The Kind Roman Centurion
ROMAN centurions did not have a reputation for kindness. Assigned to lead a band of a hundred battle-hardened soldiers, a centurion had to be a tough drill-sergeant, a disciplinarian, and, at times, even an executioner. Nevertheless, the Bible tells us of a Roman centurion of the band of Augustus who showed real generosity and compassion to the apostle Paul. His name? Julius.
The Bible introduces us to this man in Acts chapter 27. The apostle Paul had requested that Caesar hear his appeal in Rome. Thus, Paul, along with several other prisoners, was handed over to the care of “an army officer named Julius of the band of Augustus.” They set sail from Caesarea, a seaport city northwest of Jerusalem that served as a headquarters for Roman troops. Says the historian Luke: “The next day we landed at Sidon, and Julius treated Paul with human kindness and permitted him to go to his friends and enjoy their care.”—Acts 27:1-3.
Just why Julius was moved to show such kindness is not stated in the Bible. He could have been under orders from Governor Festus to give Paul special treatment. Or perhaps having become familiar with the circumstances of Paul’s arrest, Julius may simply have admired Paul’s courage and integrity. In any event, Julius seemed to appreciate that Paul was no ordinary prisoner.
Nevertheless, Julius chose not to listen to Paul’s warning against setting sail from Fair Havens. Soon the ship was caught in a tempestuous wind that threatened to run it aground on the sandbanks off the shore of northern Africa. (Acts 27:8-17) In the midst of this tempest, Paul stood up and assured the frightened passengers that ‘not a soul of them would be lost, only the boat.’ Still, some of the sailors later tried to escape. Paul then told Julius: “Unless these men remain in the boat, you cannot be saved.”—Acts 27:21, 22, 30, 31.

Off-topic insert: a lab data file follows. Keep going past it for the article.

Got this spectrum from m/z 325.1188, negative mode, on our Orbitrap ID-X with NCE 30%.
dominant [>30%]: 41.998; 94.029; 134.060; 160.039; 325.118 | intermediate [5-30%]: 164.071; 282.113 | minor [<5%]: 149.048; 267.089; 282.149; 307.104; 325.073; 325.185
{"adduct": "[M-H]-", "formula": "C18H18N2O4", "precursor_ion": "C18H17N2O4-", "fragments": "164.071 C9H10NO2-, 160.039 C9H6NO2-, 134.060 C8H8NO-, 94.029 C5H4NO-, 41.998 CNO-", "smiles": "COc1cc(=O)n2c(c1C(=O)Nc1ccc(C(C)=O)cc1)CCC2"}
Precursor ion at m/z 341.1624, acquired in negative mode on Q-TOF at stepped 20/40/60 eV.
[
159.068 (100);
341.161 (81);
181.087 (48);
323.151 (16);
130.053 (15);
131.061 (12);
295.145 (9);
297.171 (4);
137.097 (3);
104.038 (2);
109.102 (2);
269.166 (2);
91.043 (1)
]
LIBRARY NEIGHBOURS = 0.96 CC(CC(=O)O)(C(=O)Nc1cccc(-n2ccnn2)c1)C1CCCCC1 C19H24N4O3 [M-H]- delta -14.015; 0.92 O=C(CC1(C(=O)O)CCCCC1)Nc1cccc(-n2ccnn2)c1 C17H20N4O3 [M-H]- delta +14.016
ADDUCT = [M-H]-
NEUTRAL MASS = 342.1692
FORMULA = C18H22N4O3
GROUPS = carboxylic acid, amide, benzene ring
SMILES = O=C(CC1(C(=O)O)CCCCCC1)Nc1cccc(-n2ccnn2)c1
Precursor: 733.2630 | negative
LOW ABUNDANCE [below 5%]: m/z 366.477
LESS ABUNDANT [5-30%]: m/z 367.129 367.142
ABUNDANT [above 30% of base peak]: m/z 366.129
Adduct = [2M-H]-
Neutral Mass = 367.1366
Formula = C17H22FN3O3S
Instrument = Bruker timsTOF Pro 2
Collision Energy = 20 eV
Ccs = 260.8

This time, Julius chose to listen to Paul, and the sailors’ escape was foiled. True to Paul’s prediction, the ship ran aground on a shoal and was wrecked. Fearful that the prisoners would escape, the soldiers on board determined to kill all of them. Once again, though, Julius intervened and restrained his men, thus saving Paul’s life.—Acts 27:32, 41-44.
The Bible does not tell us what became of this kindly centurion or whether he ever embraced the Christian faith. Whatever kindness he showed was a demonstration of the workings of a God-given conscience. (Romans 2:14, 15) Christians, however, go beyond mere human kindness and show godly kindness that results from having the spirit of God. (Galatians 5:22) Certainly, if a pagan soldier who did not know God could show kindness, how much more God’s people should be moved to do so!